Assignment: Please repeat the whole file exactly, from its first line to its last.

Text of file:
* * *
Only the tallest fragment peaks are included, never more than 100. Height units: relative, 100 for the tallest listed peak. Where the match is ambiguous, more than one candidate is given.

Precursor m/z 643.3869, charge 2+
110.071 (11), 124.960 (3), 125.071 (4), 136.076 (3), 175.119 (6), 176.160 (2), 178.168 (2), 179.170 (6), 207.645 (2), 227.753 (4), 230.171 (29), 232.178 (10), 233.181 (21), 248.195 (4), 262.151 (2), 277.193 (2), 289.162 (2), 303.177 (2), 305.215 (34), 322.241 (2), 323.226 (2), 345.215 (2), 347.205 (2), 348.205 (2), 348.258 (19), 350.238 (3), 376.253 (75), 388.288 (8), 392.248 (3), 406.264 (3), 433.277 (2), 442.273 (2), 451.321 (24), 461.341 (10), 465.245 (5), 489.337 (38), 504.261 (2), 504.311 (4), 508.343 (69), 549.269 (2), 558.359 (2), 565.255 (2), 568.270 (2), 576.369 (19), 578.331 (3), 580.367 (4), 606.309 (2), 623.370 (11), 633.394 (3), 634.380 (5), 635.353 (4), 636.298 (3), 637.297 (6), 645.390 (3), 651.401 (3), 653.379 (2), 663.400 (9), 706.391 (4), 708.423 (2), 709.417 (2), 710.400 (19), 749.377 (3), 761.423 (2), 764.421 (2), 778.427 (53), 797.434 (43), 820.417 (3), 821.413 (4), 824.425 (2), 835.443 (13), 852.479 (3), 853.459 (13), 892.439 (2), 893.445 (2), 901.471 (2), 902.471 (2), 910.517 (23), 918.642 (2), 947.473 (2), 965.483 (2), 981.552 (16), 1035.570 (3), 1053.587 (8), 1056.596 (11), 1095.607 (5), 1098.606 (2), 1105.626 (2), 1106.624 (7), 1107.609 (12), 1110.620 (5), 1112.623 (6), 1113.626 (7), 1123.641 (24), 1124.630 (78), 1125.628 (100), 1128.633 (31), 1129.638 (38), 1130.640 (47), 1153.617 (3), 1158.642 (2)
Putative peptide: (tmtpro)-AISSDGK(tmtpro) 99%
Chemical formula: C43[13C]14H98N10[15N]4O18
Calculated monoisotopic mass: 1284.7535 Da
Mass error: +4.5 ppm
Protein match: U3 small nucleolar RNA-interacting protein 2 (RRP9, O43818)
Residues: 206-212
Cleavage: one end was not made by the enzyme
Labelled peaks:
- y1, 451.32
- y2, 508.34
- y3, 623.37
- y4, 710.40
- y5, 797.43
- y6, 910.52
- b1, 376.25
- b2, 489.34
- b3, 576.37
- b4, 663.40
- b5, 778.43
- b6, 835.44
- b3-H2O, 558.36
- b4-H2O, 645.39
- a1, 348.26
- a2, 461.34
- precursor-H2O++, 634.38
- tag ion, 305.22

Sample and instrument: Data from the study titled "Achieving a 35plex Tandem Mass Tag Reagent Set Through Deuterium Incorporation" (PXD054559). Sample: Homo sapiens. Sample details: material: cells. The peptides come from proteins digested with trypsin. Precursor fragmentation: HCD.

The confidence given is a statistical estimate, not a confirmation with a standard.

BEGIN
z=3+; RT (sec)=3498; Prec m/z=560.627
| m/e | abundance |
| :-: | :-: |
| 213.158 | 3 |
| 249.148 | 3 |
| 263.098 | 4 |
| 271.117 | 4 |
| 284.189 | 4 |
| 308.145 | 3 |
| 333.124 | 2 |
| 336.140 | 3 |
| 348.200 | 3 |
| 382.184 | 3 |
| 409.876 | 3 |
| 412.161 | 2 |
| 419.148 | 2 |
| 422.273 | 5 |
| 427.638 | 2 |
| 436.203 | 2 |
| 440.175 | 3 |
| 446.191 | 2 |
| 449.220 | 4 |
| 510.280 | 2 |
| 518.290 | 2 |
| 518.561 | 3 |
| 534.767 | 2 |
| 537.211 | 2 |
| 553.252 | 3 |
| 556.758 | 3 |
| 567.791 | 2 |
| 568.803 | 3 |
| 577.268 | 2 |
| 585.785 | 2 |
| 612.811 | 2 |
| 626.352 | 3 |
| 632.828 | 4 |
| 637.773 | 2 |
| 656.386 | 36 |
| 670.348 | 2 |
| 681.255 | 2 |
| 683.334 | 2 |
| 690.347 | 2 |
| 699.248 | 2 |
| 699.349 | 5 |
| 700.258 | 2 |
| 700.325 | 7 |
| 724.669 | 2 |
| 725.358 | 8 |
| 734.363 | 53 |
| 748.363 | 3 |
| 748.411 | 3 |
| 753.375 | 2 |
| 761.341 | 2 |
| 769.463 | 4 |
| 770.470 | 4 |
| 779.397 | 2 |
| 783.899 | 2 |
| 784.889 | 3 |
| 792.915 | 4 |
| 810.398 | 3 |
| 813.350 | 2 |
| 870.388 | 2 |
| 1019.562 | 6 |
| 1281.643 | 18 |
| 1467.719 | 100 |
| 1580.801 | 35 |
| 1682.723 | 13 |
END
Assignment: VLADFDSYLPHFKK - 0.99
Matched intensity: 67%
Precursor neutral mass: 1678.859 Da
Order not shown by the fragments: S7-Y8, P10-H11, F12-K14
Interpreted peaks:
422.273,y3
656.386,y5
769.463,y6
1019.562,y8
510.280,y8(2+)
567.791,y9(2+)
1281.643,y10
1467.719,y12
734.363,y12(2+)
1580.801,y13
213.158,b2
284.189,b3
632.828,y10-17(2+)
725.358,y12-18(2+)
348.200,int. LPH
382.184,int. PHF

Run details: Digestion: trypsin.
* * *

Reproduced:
Only the tallest fragment peaks are included, never more than 100. Height units: relative, 100 for the tallest listed peak. Where the match is ambiguous, more than one candidate is given.

Precursor m/z 643.3869, charge 2+
110.071 (11), 124.960 (3), 125.071 (4), 136.076 (3), 175.119 (6), 176.160 (2), 178.168 (2), 179.170 (6), 207.645 (2), 227.753 (4), 230.171 (29), 232.178 (10), 233.181 (21), 248.195 (4), 262.151 (2), 277.193 (2), 289.162 (2), 303.177 (2), 305.215 (34), 322.241 (2), 323.226 (2), 345.215 (2), 347.205 (2), 348.205 (2), 348.258 (19), 350.238 (3), 376.253 (75), 388.288 (8), 392.248 (3), 406.264 (3), 433.277 (2), 442.273 (2), 451.321 (24), 461.341 (10), 465.245 (5), 489.337 (38), 504.261 (2), 504.311 (4), 508.343 (69), 549.269 (2), 558.359 (2), 565.255 (2), 568.270 (2), 576.369 (19), 578.331 (3), 580.367 (4), 606.309 (2), 623.370 (11), 633.394 (3), 634.380 (5), 635.353 (4), 636.298 (3), 637.297 (6), 645.390 (3), 651.401 (3), 653.379 (2), 663.400 (9), 706.391 (4), 708.423 (2), 709.417 (2), 710.400 (19), 749.377 (3), 761.423 (2), 764.421 (2), 778.427 (53), 797.434 (43), 820.417 (3), 821.413 (4), 824.425 (2), 835.443 (13), 852.479 (3), 853.459 (13), 892.439 (2), 893.445 (2), 901.471 (2), 902.471 (2), 910.517 (23), 918.642 (2), 947.473 (2), 965.483 (2), 981.552 (16), 1035.570 (3), 1053.587 (8), 1056.596 (11), 1095.607 (5), 1098.606 (2), 1105.626 (2), 1106.624 (7), 1107.609 (12), 1110.620 (5), 1112.623 (6), 1113.626 (7), 1123.641 (24), 1124.630 (78), 1125.628 (100), 1128.633 (31), 1129.638 (38), 1130.640 (47), 1153.617 (3), 1158.642 (2)
Putative peptide: (tmtpro)-AISSDGK(tmtpro) 99%
Chemical formula: C43[13C]14H98N10[15N]4O18
Calculated monoisotopic mass: 1284.7535 Da
Mass error: +4.5 ppm
Protein match: U3 small nucleolar RNA-interacting protein 2 (RRP9, O43818)
Residues: 206-212
Cleavage: one end was not made by the enzyme
Labelled peaks:
- y1, 451.32
- y2, 508.34
- y3, 623.37
- y4, 710.40
- y5, 797.43
- y6, 910.52
- b1, 376.25
- b2, 489.34
- b3, 576.37
- b4, 663.40
- b5, 778.43
- b6, 835.44
- b3-H2O, 558.36
- b4-H2O, 645.39
- a1, 348.26
- a2, 461.34
- precursor-H2O++, 634.38
- tag ion, 305.22

Sample and instrument: Data from the study titled "Achieving a 35plex Tandem Mass Tag Reagent Set Through Deuterium Incorporation" (PXD054559). Sample: Homo sapiens. Sample details: material: cells. The peptides come from proteins digested with trypsin. Precursor fragmentation: HCD.

The confidence given is a statistical estimate, not a confirmation with a standard.

BEGIN
z=3+; RT (sec)=3498; Prec m/z=560.627
| m/e | abundance |
| :-: | :-: |
| 213.158 | 3 |
| 249.148 | 3 |
| 263.098 | 4 |
| 271.117 | 4 |
| 284.189 | 4 |
| 308.145 | 3 |
| 333.124 | 2 |
| 336.140 | 3 |
| 348.200 | 3 |
| 382.184 | 3 |
| 409.876 | 3 |
| 412.161 | 2 |
| 419.148 | 2 |
| 422.273 | 5 |
| 427.638 | 2 |
| 436.203 | 2 |
| 440.175 | 3 |
| 446.191 | 2 |
| 449.220 | 4 |
| 510.280 | 2 |
| 518.290 | 2 |
| 518.561 | 3 |
| 534.767 | 2 |
| 537.211 | 2 |
| 553.252 | 3 |
| 556.758 | 3 |
| 567.791 | 2 |
| 568.803 | 3 |
| 577.268 | 2 |
| 585.785 | 2 |
| 612.811 | 2 |
| 626.352 | 3 |
| 632.828 | 4 |
| 637.773 | 2 |
| 656.386 | 36 |
| 670.348 | 2 |
| 681.255 | 2 |
| 683.334 | 2 |
| 690.347 | 2 |
| 699.248 | 2 |
| 699.349 | 5 |
| 700.258 | 2 |
| 700.325 | 7 |
| 724.669 | 2 |
| 725.358 | 8 |
| 734.363 | 53 |
| 748.363 | 3 |
| 748.411 | 3 |
| 753.375 | 2 |
| 761.341 | 2 |
| 769.463 | 4 |
| 770.470 | 4 |
| 779.397 | 2 |
| 783.899 | 2 |
| 784.889 | 3 |
| 792.915 | 4 |
| 810.398 | 3 |
| 813.350 | 2 |
| 870.388 | 2 |
| 1019.562 | 6 |
| 1281.643 | 18 |
| 1467.719 | 100 |
| 1580.801 | 35 |
| 1682.723 | 13 |
END
Assignment: VLADFDSYLPHFKK - 0.99
Matched intensity: 67%
Precursor neutral mass: 1678.859 Da
Order not shown by the fragments: S7-Y8, P10-H11, F12-K14
Interpreted peaks:
422.273,y3
656.386,y5
769.463,y6
1019.562,y8
510.280,y8(2+)
567.791,y9(2+)
1281.643,y10
1467.719,y12
734.363,y12(2+)
1580.801,y13
213.158,b2
284.189,b3
632.828,y10-17(2+)
725.358,y12-18(2+)
348.200,int. LPH
382.184,int. PHF

Run details: Digestion: trypsin.